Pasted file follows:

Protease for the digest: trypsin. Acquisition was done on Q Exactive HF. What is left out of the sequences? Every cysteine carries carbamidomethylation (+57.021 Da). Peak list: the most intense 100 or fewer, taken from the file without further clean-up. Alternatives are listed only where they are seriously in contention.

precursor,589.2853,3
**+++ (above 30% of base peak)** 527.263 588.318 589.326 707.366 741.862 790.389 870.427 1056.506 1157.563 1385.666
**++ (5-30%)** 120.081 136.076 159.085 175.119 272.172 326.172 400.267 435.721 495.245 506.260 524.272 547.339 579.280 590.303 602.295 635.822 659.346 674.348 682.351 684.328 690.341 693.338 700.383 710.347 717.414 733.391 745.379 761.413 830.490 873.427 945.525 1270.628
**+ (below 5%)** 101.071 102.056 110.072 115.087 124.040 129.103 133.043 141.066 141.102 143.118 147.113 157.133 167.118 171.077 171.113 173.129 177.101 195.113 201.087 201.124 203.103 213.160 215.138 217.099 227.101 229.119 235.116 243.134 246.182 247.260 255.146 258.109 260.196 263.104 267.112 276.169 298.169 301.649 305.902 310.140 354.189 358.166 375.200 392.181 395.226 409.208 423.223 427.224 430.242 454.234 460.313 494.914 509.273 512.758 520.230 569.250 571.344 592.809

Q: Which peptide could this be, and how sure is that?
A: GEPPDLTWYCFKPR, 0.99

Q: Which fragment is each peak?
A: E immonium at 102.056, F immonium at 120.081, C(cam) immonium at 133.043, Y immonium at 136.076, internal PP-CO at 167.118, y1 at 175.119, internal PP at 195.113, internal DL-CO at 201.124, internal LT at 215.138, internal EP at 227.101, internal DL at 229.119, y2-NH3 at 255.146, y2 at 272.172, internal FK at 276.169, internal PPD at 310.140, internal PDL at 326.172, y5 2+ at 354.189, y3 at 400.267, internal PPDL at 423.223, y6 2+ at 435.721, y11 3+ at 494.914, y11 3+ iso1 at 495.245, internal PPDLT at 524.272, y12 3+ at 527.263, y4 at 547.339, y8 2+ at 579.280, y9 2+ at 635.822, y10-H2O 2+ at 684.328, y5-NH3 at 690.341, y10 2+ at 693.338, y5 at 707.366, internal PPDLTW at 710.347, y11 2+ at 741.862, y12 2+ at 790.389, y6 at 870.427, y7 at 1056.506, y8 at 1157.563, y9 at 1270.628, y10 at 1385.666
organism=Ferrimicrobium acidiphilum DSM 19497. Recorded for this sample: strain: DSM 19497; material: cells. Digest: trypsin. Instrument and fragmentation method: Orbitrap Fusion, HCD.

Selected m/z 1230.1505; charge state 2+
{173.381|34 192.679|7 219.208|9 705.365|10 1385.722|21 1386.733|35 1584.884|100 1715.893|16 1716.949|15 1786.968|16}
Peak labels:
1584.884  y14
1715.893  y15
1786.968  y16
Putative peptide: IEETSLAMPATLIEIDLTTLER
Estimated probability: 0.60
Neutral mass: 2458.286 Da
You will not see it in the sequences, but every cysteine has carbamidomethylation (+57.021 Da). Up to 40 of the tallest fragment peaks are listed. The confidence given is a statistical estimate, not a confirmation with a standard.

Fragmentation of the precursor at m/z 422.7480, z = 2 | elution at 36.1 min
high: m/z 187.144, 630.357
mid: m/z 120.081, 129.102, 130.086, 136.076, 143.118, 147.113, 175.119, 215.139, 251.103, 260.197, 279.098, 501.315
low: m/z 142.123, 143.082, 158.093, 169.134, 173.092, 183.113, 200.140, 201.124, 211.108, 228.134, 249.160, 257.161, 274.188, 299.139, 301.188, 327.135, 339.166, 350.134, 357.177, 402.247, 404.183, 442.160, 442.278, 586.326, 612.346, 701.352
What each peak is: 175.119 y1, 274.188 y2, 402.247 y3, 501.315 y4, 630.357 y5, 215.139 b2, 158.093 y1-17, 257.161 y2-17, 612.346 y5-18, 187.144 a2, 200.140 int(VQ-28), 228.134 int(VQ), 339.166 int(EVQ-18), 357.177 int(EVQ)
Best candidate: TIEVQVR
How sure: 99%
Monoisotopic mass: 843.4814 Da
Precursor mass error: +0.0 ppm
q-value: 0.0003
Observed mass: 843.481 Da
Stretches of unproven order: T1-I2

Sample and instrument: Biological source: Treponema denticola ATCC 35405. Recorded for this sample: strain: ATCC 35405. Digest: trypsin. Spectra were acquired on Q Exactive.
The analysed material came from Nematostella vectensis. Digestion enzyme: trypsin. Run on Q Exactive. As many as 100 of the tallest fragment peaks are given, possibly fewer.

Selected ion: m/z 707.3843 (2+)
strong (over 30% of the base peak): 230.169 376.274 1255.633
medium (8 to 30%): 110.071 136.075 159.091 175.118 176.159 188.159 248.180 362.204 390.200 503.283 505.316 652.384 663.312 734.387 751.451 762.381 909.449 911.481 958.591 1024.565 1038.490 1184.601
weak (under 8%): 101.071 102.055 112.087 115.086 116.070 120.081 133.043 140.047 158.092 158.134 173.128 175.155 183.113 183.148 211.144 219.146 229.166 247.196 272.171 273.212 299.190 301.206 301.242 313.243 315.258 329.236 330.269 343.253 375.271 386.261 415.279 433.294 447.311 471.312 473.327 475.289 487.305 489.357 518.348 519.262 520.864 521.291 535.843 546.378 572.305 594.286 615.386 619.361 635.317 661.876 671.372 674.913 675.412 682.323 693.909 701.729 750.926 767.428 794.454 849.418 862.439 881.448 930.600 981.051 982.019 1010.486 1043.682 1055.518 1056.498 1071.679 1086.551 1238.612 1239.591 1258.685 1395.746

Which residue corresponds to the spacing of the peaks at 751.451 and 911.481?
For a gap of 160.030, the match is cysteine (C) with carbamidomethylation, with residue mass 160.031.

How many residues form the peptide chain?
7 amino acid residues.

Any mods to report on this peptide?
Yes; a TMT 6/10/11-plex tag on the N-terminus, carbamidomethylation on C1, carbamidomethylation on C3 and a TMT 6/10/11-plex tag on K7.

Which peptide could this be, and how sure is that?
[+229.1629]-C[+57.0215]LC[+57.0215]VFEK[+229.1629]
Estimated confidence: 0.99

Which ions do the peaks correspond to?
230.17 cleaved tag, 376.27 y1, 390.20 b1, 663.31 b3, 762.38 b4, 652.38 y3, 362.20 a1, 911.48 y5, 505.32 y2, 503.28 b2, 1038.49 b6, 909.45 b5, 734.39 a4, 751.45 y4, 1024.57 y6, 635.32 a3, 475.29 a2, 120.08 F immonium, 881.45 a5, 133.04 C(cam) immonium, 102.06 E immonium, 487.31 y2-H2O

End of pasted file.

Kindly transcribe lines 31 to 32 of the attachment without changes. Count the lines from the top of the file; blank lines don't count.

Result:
Observed mass: 843.481 Da
Stretches of unproven order: T1-I2